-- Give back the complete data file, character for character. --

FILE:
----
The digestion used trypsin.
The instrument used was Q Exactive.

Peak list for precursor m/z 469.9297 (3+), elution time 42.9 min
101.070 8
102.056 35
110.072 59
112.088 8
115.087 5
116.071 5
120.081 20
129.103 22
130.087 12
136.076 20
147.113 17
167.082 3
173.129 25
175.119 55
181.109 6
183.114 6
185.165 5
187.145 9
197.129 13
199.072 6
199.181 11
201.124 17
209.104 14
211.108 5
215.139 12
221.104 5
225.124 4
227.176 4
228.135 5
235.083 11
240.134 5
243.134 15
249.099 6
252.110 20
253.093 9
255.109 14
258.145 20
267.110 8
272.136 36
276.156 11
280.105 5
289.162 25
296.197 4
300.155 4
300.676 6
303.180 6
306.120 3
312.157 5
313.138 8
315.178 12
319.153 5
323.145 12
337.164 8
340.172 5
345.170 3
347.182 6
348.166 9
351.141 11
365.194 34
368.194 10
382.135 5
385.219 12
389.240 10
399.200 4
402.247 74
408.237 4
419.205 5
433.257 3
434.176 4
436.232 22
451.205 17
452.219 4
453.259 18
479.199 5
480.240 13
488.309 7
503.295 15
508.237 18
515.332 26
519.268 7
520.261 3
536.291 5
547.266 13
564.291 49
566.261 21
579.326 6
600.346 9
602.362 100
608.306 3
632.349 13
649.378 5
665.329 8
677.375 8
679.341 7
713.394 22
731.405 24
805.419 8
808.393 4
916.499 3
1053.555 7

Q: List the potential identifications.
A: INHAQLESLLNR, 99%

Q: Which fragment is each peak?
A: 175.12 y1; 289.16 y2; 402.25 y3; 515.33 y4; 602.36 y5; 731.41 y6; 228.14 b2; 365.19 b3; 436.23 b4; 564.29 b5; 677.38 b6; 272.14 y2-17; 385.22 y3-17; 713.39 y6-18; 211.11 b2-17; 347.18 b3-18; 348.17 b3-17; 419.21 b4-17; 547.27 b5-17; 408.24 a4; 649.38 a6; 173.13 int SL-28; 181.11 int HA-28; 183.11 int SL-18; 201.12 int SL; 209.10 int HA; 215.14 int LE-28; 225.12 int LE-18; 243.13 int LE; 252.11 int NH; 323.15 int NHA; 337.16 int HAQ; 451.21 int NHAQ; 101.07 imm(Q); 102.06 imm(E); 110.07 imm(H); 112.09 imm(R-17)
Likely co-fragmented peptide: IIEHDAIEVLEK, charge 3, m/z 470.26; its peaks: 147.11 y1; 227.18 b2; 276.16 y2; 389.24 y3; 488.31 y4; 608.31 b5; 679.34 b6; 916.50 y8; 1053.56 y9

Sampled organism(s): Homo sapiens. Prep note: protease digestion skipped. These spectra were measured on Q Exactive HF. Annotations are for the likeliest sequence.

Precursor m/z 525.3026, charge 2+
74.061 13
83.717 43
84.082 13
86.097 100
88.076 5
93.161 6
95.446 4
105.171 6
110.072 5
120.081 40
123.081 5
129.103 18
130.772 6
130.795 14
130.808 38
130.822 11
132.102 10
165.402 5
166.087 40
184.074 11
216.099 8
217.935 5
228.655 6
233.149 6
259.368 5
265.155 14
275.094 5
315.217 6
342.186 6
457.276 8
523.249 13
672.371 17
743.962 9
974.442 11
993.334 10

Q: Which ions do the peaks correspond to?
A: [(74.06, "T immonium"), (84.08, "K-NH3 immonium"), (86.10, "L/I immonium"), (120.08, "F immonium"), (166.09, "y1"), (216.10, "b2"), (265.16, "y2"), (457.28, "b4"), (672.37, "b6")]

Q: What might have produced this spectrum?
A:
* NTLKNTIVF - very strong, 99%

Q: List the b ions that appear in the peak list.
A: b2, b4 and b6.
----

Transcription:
The digestion used trypsin.
The instrument used was Q Exactive.

Peak list for precursor m/z 469.9297 (3+), elution time 42.9 min
101.070 8
102.056 35
110.072 59
112.088 8
115.087 5
116.071 5
120.081 20
129.103 22
130.087 12
136.076 20
147.113 17
167.082 3
173.129 25
175.119 55
181.109 6
183.114 6
185.165 5
187.145 9
197.129 13
199.072 6
199.181 11
201.124 17
209.104 14
211.108 5
215.139 12
221.104 5
225.124 4
227.176 4
228.135 5
235.083 11
240.134 5
243.134 15
249.099 6
252.110 20
253.093 9
255.109 14
258.145 20
267.110 8
272.136 36
276.156 11
280.105 5
289.162 25
296.197 4
300.155 4
300.676 6
303.180 6
306.120 3
312.157 5
313.138 8
315.178 12
319.153 5
323.145 12
337.164 8
340.172 5
345.170 3
347.182 6
348.166 9
351.141 11
365.194 34
368.194 10
382.135 5
385.219 12
389.240 10
399.200 4
402.247 74
408.237 4
419.205 5
433.257 3
434.176 4
436.232 22
451.205 17
452.219 4
453.259 18
479.199 5
480.240 13
488.309 7
503.295 15
508.237 18
515.332 26
519.268 7
520.261 3
536.291 5
547.266 13
564.291 49
566.261 21
579.326 6
600.346 9
602.362 100
608.306 3
632.349 13
649.378 5
665.329 8
677.375 8
679.341 7
713.394 22
731.405 24
805.419 8
808.393 4
916.499 3
1053.555 7

Q: List the potential identifications.
A: INHAQLESLLNR, 99%

Q: Which fragment is each peak?
A: 175.12 y1; 289.16 y2; 402.25 y3; 515.33 y4; 602.36 y5; 731.41 y6; 228.14 b2; 365.19 b3; 436.23 b4; 564.29 b5; 677.38 b6; 272.14 y2-17; 385.22 y3-17; 713.39 y6-18; 211.11 b2-17; 347.18 b3-18; 348.17 b3-17; 419.21 b4-17; 547.27 b5-17; 408.24 a4; 649.38 a6; 173.13 int SL-28; 181.11 int HA-28; 183.11 int SL-18; 201.12 int SL; 209.10 int HA; 215.14 int LE-28; 225.12 int LE-18; 243.13 int LE; 252.11 int NH; 323.15 int NHA; 337.16 int HAQ; 451.21 int NHAQ; 101.07 imm(Q); 102.06 imm(E); 110.07 imm(H); 112.09 imm(R-17)
Likely co-fragmented peptide: IIEHDAIEVLEK, charge 3, m/z 470.26; its peaks: 147.11 y1; 227.18 b2; 276.16 y2; 389.24 y3; 488.31 y4; 608.31 b5; 679.34 b6; 916.50 y8; 1053.56 y9

Sampled organism(s): Homo sapiens. Prep note: protease digestion skipped. These spectra were measured on Q Exactive HF. Annotations are for the likeliest sequence.

Precursor m/z 525.3026, charge 2+
74.061 13
83.717 43
84.082 13
86.097 100
88.076 5
93.161 6
95.446 4
105.171 6
110.072 5
120.081 40
123.081 5
129.103 18
130.772 6
130.795 14
130.808 38
130.822 11
132.102 10
165.402 5
166.087 40
184.074 11
216.099 8
217.935 5
228.655 6
233.149 6
259.368 5
265.155 14
275.094 5
315.217 6
342.186 6
457.276 8
523.249 13
672.371 17
743.962 9
974.442 11
993.334 10

Q: Which ions do the peaks correspond to?
A: [(74.06, "T immonium"), (84.08, "K-NH3 immonium"), (86.10, "L/I immonium"), (120.08, "F immonium"), (166.09, "y1"), (216.10, "b2"), (265.16, "y2"), (457.28, "b4"), (672.37, "b6")]

Q: What might have produced this spectrum?
A:
* NTLKNTIVF - very strong, 99%

Q: List the b ions that appear in the peak list.
A: b2, b4 and b6.